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Revision and examinations
Revision and examinations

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3.1 Stage 1: Finding out about the exam paper

As a first step, it is a good idea to find out as much as you can about the exam paper for your course. Find out how your exam paper is set out, the way the questions are organised, and what weight each question carries in terms of marks. Different papers adopt different formats. Some require multiple-choice answers. Others ask for essay or short paragraph answers. Some require technical or numerical answers. Reading the instructions on the exam paper is particularly important, as the following quote from a student indicates:

‘I could have kicked myself… as I walked out of the exam room, I looked again at the instructions and saw, to my horror, that answering a question from Section 1 was compulsory and not optional, and I had left that section out! I just think that sometimes reading simple instructions can be hard when you have that knotted up feeling at the beginning of an exam!’

Activity 3

Timing: Allow approximately 25 minutes.

Find a past exam paper and answer the questions listed below. You might find these in your university library or online in your course materials. It will be a good idea to write your answers down.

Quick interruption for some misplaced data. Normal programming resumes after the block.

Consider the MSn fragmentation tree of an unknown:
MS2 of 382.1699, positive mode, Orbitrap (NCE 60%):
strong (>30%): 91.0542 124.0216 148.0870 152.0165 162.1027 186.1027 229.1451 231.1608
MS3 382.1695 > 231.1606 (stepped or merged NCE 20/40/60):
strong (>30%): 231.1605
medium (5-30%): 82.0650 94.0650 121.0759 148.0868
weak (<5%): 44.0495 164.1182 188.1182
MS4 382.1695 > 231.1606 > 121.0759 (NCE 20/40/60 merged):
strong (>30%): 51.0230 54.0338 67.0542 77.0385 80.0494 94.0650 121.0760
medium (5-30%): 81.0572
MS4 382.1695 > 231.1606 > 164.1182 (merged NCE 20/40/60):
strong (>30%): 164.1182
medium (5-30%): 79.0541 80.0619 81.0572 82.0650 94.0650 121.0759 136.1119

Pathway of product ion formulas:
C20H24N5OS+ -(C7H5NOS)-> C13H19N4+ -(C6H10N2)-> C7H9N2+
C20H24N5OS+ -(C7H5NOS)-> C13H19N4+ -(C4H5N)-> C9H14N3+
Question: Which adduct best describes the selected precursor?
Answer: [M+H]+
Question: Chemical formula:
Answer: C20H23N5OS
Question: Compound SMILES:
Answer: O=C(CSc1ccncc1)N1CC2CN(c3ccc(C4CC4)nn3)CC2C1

1. Are there sections to the paper?
  2. Are any of the sections or questions compulsory?
  3. How many questions are there, and how many must be answered?
  4. Do the questions require short or long answers, and how are they weighted in terms of marks?
  5. Are there any multiple-choice questions?
  6. How much time is allowed for the exam, so how much should you allow per question?
  7. Do questions relate to particular books, blocks or course, or do they draw from all parts of the course and relate to the key course themes?
  8. If you are able to look back over several exam papers, do certain topics appear year after year, albeit in a different format?
  9. Is there an oral element to the exam paper?
  10. Are any of the questions available to you before the exam (these are usually referred to as ‘seen’ questions)?


It is helpful to sort out exam paper details beforehand so that, in the exam, you can get on with the important business of answering questions. If you become familiar with the presentation of the exam paper, it can be reassuring. This activity can also help you to decide which topics you might want to revise.

Once you have an idea of the style and format of your exam paper, you are ready to gather together the materials from which you will need to revise.